Award winning clinical care at Hope Clinic! Our Hope Clinic won a “Ciwara” Award from the local government in January 2011!
New programs for 2011 We are conducting a clinical study in preparation for testing an HPV vaccine. This project will build capacity for eventual HIV vaccine trials by providing training to our collaborators. If funding is approved, a small HPV vaccine trial will take place next year.
Continuing programs in 2011 HIV care, nutritional support, and MTCTP (Chez Rosalie) will be ongoing. The number of patients continues to expand. Donor support is sincerely appreciated for our award-winning program! Thank you for supporting our work. Each donation helps us stop HIV in its tracks!
Food is critically important to the well being of our patients, and in the African context one cannot provide ARVs without thinking also about nutrition. As a result of donor support the GAIA Vaccine Foundation is still able to provide a weekly meal to 25 HIV positive patients and their children.As you may recall our patients founded their own peer support group and association –“l’Association Espoir” - in order to reduce stigma, improve communication and psychological support. We hired Socrate a year ago to coordinate the Association’s activities. As a result adherence to therapy and therefore effectiveness of medications have improved and our patients’ health statuses are better. Significantly, our physicians have reported that patients have fewer opportunistic infections while on treatment.Nutritional support is a key aspect of our care program and the number of patients continues to expand. Donors’ support is sincerely appreciated. Thank you for your continuing support!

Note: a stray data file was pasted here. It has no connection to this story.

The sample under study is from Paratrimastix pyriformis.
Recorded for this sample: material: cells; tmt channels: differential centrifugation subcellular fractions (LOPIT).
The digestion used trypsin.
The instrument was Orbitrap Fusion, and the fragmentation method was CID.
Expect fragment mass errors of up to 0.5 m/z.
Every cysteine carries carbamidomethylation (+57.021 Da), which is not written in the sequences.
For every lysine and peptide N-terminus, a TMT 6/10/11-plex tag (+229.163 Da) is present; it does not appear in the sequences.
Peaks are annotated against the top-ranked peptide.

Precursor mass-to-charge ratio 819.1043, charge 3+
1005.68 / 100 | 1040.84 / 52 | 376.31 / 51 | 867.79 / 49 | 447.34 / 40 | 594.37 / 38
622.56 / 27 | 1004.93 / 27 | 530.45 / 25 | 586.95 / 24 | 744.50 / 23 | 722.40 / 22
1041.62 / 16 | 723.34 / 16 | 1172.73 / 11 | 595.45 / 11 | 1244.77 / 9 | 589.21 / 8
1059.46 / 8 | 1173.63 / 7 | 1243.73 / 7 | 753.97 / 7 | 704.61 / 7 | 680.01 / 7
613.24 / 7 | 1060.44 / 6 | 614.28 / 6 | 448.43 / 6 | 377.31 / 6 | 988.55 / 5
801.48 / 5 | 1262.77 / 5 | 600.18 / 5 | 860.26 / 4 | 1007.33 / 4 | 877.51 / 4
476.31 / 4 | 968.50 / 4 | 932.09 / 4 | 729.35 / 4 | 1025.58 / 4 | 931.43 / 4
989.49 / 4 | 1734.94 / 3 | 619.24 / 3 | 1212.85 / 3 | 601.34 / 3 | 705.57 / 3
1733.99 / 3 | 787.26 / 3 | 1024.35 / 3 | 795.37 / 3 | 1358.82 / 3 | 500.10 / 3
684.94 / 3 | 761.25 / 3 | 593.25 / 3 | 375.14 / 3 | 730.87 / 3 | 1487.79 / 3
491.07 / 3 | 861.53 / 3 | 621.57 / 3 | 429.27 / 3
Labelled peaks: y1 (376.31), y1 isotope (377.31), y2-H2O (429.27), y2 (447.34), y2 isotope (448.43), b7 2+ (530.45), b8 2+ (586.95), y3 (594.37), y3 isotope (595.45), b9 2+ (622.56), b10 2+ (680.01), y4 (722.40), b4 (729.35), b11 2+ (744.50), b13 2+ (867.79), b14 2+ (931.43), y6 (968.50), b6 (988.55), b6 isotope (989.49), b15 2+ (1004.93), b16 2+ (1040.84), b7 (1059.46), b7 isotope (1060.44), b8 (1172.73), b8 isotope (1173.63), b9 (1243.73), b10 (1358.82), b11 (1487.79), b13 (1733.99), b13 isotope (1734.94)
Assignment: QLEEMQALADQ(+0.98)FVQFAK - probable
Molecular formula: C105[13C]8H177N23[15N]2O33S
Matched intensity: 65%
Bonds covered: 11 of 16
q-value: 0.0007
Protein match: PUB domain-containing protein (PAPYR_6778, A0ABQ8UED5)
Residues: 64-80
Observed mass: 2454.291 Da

Project Reports on GlobalGiving are posted directly to globalgiving.org by Project Leaders as they are completed, generally every 3-4 months. To protect the integrity of these documents, GlobalGiving does not alter them; therefore you may find some language or formatting issues.
If you donate to this project or have donated to this project, you will get an e-mail when this project posts a report. You can also subscribe for reports via e-mail without donating or by subscribing to this project's RSS feed.
Founder and Scientific Director